We also use well-established techniques, commonly used (for example) by Bible translators, to ensure that the meaning is clear to readers from a wide variety of cultural backgrounds. Such an approach ensures that culturally-specific metaphors and idioms are translated appropriately. This approach also requires us to make implicit information explicit. Implicit data is information the reader needs in order to understand the text, but which is not overtly stated. This omission is often because the writer assumes the reader has a similar cultural background, and can be expected to know the unexpressed details. EasyEnglish always expresses implicit data. For example, in 2 Samuel 15.32 we read of a man named Hushai coming to meet king David ‘with his coat torn and dirt on his head’. Our cultural knowledge informs us that Hushai had not met with an accident, but was displaying grief in the manner typical of a 10thcentury Palestinian! EasyEnglish texts explain such culturally specific details.
We use a variety of production tools, including a lexicon that lists permitted terms with their meanings. We have also developed computer tools to assess readability and conformity with EasyEnglish style dynamically.
One potentially important tool that has begun to be developed is a thesaurus. This would extend the functionality of our lexicon by:
It is easy to forget permitted (and potentially better) alternatives when writing, especially at the more advanced level, with its larger vocabulary, and the thesaurus would help the writer to use all the available suitable terms.
A major use of EasyEnglish so far has been Bible translation. Other easy-reading Bible versions (translations and paraphrases) exist that are suitable for second-language English readers. Two important examples are the Easy-to-Read Version (ERV) from the World Bible Translation Centre (2001) and the New Life Version (NLV) (Christian Literature International 1997). Comparison of our EasyEnglish version against these alternatives reveals some interesting and perhaps unexpected differences. For example, the NLV rendering of I Timothy 1.4 is:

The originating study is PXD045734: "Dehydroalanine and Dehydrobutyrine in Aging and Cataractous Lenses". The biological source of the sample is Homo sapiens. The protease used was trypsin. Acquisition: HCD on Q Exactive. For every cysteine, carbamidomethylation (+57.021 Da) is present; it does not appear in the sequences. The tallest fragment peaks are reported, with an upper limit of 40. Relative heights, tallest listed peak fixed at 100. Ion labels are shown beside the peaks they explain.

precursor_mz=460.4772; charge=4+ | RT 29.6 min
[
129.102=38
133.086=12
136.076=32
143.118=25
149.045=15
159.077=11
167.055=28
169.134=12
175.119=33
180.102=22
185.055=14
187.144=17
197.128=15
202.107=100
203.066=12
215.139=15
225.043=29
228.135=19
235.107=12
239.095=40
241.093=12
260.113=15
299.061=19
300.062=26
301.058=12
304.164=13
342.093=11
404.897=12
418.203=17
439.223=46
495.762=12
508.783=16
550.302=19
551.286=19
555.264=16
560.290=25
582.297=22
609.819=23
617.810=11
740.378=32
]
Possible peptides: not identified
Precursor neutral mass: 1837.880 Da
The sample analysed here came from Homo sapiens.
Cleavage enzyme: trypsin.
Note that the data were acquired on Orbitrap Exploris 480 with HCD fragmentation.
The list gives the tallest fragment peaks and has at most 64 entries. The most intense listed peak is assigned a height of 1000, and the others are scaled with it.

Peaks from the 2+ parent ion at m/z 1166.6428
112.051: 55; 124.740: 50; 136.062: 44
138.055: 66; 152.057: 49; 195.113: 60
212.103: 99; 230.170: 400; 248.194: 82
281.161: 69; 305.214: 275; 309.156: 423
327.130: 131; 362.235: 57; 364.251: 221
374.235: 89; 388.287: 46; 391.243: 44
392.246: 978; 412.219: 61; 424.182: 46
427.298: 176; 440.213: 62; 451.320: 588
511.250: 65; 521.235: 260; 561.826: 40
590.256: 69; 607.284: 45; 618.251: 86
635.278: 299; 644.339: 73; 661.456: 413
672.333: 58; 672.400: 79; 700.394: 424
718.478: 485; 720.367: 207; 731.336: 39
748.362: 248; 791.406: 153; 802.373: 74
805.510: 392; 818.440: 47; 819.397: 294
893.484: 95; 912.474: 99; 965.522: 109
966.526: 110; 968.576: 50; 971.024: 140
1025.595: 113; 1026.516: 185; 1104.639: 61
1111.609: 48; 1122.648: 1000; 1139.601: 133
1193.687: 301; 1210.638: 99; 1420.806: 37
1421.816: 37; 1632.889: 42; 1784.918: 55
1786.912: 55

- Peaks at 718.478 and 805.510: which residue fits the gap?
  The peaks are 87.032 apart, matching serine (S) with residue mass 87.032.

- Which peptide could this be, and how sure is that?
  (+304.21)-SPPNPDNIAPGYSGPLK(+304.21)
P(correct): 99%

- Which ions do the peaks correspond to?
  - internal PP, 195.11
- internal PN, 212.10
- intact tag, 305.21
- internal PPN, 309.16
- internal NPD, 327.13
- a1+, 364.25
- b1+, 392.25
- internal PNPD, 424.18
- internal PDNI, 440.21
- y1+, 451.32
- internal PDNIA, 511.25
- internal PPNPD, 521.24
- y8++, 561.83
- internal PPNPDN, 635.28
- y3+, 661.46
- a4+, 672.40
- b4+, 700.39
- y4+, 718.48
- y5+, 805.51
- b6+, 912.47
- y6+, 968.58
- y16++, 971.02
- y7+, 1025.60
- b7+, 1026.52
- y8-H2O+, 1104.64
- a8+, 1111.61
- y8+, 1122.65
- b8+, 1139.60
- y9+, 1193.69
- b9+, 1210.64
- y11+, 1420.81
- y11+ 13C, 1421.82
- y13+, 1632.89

The ERV translation of this text is:
The EasyEnglish version (1200-word vocabulary version):
The EasyEnglish version differs from the two alternatives in several ways. For example:
The NLV was specifically designed for second-language English speakers; the ERV also includes second-language English readers among its target audiences. Yet they differ significantly from the EasyEnglish version. In our view, the EasyEnglish version is the most suitable of these three in meeting the needs of those using English as a second language. This in turn suggests that EasyEnglish does indeed cater for our target audience better than the simplified English that underlies these versions.
However, we recognise that there are valid criticisms of our approach. Three issues spring to mind:
We may, in the future, decide to allow greater flexibility in applying the EasyEnglish rules. We might, for example, allow a larger number of passives and relax the limitations on the number of clauses. This could help the text to flow more smoothly and restore proper emphasis, but it will also complicate the EasyEnglish grammatical rules. This, in turn, will demand more from our writers and may well lead to other, different, failures in the resultant EasyEnglish texts. We have to strike a balance between the demands on our writers and the needs of our readers — a dilemma that any controlled language system has to face.